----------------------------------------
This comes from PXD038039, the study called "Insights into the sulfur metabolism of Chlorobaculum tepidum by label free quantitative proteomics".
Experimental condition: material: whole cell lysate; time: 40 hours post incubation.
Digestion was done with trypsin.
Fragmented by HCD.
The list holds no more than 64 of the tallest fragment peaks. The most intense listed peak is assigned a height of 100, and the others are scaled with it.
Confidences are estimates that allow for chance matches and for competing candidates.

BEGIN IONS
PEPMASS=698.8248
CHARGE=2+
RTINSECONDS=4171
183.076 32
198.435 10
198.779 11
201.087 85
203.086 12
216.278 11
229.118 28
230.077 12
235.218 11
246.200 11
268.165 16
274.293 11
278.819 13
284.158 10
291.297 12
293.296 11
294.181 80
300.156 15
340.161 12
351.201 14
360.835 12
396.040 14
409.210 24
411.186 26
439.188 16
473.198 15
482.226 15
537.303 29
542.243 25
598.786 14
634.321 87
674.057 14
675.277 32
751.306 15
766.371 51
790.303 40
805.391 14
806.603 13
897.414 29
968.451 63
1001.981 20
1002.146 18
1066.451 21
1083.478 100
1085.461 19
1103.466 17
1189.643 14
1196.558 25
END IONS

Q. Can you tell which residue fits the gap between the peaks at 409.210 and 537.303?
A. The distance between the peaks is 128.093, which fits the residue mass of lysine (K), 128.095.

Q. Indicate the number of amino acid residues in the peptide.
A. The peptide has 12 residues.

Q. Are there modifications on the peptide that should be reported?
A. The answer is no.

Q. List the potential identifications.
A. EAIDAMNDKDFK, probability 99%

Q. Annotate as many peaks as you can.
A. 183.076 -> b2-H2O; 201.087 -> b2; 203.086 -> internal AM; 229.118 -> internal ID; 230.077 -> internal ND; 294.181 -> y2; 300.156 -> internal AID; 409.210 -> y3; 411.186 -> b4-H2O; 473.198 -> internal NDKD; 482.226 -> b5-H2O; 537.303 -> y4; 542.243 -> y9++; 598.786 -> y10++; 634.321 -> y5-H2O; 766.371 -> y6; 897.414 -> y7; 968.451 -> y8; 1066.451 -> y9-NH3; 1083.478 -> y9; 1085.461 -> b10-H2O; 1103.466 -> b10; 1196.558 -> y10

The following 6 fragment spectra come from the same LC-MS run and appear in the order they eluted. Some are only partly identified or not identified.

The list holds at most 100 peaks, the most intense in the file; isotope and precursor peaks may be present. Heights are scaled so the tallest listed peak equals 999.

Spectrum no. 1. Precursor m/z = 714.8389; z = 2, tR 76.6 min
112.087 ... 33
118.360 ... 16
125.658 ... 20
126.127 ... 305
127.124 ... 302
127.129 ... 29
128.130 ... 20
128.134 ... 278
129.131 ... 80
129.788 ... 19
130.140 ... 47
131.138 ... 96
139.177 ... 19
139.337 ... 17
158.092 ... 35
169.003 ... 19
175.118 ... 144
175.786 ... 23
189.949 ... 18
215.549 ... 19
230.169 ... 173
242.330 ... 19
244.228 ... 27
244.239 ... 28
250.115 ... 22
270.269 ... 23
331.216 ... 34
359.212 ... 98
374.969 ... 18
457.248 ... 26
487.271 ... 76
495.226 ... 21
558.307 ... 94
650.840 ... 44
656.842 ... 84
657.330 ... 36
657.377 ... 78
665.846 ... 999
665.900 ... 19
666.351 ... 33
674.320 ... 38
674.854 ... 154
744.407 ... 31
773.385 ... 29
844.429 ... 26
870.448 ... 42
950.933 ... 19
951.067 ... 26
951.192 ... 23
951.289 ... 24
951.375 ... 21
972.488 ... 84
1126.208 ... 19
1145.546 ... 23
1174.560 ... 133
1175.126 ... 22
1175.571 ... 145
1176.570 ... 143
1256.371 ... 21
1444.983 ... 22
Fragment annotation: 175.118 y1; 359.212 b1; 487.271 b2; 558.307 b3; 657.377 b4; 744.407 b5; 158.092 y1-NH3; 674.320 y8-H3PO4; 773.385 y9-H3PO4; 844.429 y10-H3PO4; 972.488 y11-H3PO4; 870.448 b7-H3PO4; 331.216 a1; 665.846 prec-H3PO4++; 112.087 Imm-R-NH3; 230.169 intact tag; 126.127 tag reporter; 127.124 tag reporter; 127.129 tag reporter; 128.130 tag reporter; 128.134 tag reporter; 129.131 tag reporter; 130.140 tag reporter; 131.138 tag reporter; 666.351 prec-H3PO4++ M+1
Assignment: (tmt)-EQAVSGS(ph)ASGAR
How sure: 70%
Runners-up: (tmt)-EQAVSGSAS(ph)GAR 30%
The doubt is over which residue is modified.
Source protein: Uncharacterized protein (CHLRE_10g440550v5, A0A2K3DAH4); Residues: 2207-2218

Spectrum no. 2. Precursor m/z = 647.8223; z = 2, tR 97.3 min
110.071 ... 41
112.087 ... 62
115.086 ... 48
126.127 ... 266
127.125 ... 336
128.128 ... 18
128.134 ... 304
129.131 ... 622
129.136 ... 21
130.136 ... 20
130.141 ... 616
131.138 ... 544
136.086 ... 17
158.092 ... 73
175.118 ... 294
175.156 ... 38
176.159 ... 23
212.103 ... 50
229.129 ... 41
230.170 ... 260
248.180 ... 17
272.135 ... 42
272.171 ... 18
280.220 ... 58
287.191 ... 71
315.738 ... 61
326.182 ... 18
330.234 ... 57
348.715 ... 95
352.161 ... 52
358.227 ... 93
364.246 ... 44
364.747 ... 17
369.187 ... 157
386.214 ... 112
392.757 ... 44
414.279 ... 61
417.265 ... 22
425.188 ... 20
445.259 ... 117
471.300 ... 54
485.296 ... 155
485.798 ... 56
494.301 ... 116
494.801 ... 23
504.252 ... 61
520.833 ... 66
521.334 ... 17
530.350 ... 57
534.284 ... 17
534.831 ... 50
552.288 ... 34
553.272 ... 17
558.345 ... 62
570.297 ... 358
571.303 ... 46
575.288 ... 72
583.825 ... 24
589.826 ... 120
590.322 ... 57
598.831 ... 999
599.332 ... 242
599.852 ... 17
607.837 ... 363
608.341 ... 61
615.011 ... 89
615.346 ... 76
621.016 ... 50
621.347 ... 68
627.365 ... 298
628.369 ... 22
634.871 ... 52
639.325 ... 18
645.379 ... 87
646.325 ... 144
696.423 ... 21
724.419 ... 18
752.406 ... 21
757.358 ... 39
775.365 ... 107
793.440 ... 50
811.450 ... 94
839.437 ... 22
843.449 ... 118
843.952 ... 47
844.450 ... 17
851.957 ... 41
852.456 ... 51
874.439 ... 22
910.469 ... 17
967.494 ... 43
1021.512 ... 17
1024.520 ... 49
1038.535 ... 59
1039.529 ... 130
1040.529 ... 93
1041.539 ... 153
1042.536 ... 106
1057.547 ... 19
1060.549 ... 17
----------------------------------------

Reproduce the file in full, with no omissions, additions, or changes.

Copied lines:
This comes from PXD038039, the study called "Insights into the sulfur metabolism of Chlorobaculum tepidum by label free quantitative proteomics".
Experimental condition: material: whole cell lysate; time: 40 hours post incubation.
Digestion was done with trypsin.
Fragmented by HCD.
The list holds no more than 64 of the tallest fragment peaks. The most intense listed peak is assigned a height of 100, and the others are scaled with it.
Confidences are estimates that allow for chance matches and for competing candidates.

BEGIN IONS
PEPMASS=698.8248
CHARGE=2+
RTINSECONDS=4171
183.076 32
198.435 10
198.779 11
201.087 85
203.086 12
216.278 11
229.118 28
230.077 12
235.218 11
246.200 11
268.165 16
274.293 11
278.819 13
284.158 10
291.297 12
293.296 11
294.181 80
300.156 15
340.161 12
351.201 14
360.835 12
396.040 14
409.210 24
411.186 26
439.188 16
473.198 15
482.226 15
537.303 29
542.243 25
598.786 14
634.321 87
674.057 14
675.277 32
751.306 15
766.371 51
790.303 40
805.391 14
806.603 13
897.414 29
968.451 63
1001.981 20
1002.146 18
1066.451 21
1083.478 100
1085.461 19
1103.466 17
1189.643 14
1196.558 25
END IONS

Q. Can you tell which residue fits the gap between the peaks at 409.210 and 537.303?
A. The distance between the peaks is 128.093, which fits the residue mass of lysine (K), 128.095.

Q. Indicate the number of amino acid residues in the peptide.
A. The peptide has 12 residues.

Q. Are there modifications on the peptide that should be reported?
A. The answer is no.

Q. List the potential identifications.
A. EAIDAMNDKDFK, probability 99%

Q. Annotate as many peaks as you can.
A. 183.076 -> b2-H2O; 201.087 -> b2; 203.086 -> internal AM; 229.118 -> internal ID; 230.077 -> internal ND; 294.181 -> y2; 300.156 -> internal AID; 409.210 -> y3; 411.186 -> b4-H2O; 473.198 -> internal NDKD; 482.226 -> b5-H2O; 537.303 -> y4; 542.243 -> y9++; 598.786 -> y10++; 634.321 -> y5-H2O; 766.371 -> y6; 897.414 -> y7; 968.451 -> y8; 1066.451 -> y9-NH3; 1083.478 -> y9; 1085.461 -> b10-H2O; 1103.466 -> b10; 1196.558 -> y10

The following 6 fragment spectra come from the same LC-MS run and appear in the order they eluted. Some are only partly identified or not identified.

The list holds at most 100 peaks, the most intense in the file; isotope and precursor peaks may be present. Heights are scaled so the tallest listed peak equals 999.

Spectrum no. 1. Precursor m/z = 714.8389; z = 2, tR 76.6 min
112.087 ... 33
118.360 ... 16
125.658 ... 20
126.127 ... 305
127.124 ... 302
127.129 ... 29
128.130 ... 20
128.134 ... 278
129.131 ... 80
129.788 ... 19
130.140 ... 47
131.138 ... 96
139.177 ... 19
139.337 ... 17
158.092 ... 35
169.003 ... 19
175.118 ... 144
175.786 ... 23
189.949 ... 18
215.549 ... 19
230.169 ... 173
242.330 ... 19
244.228 ... 27
244.239 ... 28
250.115 ... 22
270.269 ... 23
331.216 ... 34
359.212 ... 98
374.969 ... 18
457.248 ... 26
487.271 ... 76
495.226 ... 21
558.307 ... 94
650.840 ... 44
656.842 ... 84
657.330 ... 36
657.377 ... 78
665.846 ... 999
665.900 ... 19
666.351 ... 33
674.320 ... 38
674.854 ... 154
744.407 ... 31
773.385 ... 29
844.429 ... 26
870.448 ... 42
950.933 ... 19
951.067 ... 26
951.192 ... 23
951.289 ... 24
951.375 ... 21
972.488 ... 84
1126.208 ... 19
1145.546 ... 23
1174.560 ... 133
1175.126 ... 22
1175.571 ... 145
1176.570 ... 143
1256.371 ... 21
1444.983 ... 22
Fragment annotation: 175.118 y1; 359.212 b1; 487.271 b2; 558.307 b3; 657.377 b4; 744.407 b5; 158.092 y1-NH3; 674.320 y8-H3PO4; 773.385 y9-H3PO4; 844.429 y10-H3PO4; 972.488 y11-H3PO4; 870.448 b7-H3PO4; 331.216 a1; 665.846 prec-H3PO4++; 112.087 Imm-R-NH3; 230.169 intact tag; 126.127 tag reporter; 127.124 tag reporter; 127.129 tag reporter; 128.130 tag reporter; 128.134 tag reporter; 129.131 tag reporter; 130.140 tag reporter; 131.138 tag reporter; 666.351 prec-H3PO4++ M+1
Assignment: (tmt)-EQAVSGS(ph)ASGAR
How sure: 70%
Runners-up: (tmt)-EQAVSGSAS(ph)GAR 30%
The doubt is over which residue is modified.
Source protein: Uncharacterized protein (CHLRE_10g440550v5, A0A2K3DAH4); Residues: 2207-2218

Spectrum no. 2. Precursor m/z = 647.8223; z = 2, tR 97.3 min
110.071 ... 41
112.087 ... 62
115.086 ... 48
126.127 ... 266
127.125 ... 336
128.128 ... 18
128.134 ... 304
129.131 ... 622
129.136 ... 21
130.136 ... 20
130.141 ... 616
131.138 ... 544
136.086 ... 17
158.092 ... 73
175.118 ... 294
175.156 ... 38
176.159 ... 23
212.103 ... 50
229.129 ... 41
230.170 ... 260
248.180 ... 17
272.135 ... 42
272.171 ... 18
280.220 ... 58
287.191 ... 71
315.738 ... 61
326.182 ... 18
330.234 ... 57
348.715 ... 95
352.161 ... 52
358.227 ... 93
364.246 ... 44
364.747 ... 17
369.187 ... 157
386.214 ... 112
392.757 ... 44
414.279 ... 61
417.265 ... 22
425.188 ... 20
445.259 ... 117
471.300 ... 54
485.296 ... 155
485.798 ... 56
494.301 ... 116
494.801 ... 23
504.252 ... 61
520.833 ... 66
521.334 ... 17
530.350 ... 57
534.284 ... 17
534.831 ... 50
552.288 ... 34
553.272 ... 17
558.345 ... 62
570.297 ... 358
571.303 ... 46
575.288 ... 72
583.825 ... 24
589.826 ... 120
590.322 ... 57
598.831 ... 999
599.332 ... 242
599.852 ... 17
607.837 ... 363
608.341 ... 61
615.011 ... 89
615.346 ... 76
621.016 ... 50
621.347 ... 68
627.365 ... 298
628.369 ... 22
634.871 ... 52
639.325 ... 18
645.379 ... 87
646.325 ... 144
696.423 ... 21
724.419 ... 18
752.406 ... 21
757.358 ... 39
775.365 ... 107
793.440 ... 50
811.450 ... 94
839.437 ... 22
843.449 ... 118
843.952 ... 47
844.450 ... 17
851.957 ... 41
852.456 ... 51
874.439 ... 22
910.469 ... 17
967.494 ... 43
1021.512 ... 17
1024.520 ... 49
1038.535 ... 59
1039.529 ... 130
1040.529 ... 93
1041.539 ... 153
1042.536 ... 106
1057.547 ... 19
1060.549 ... 17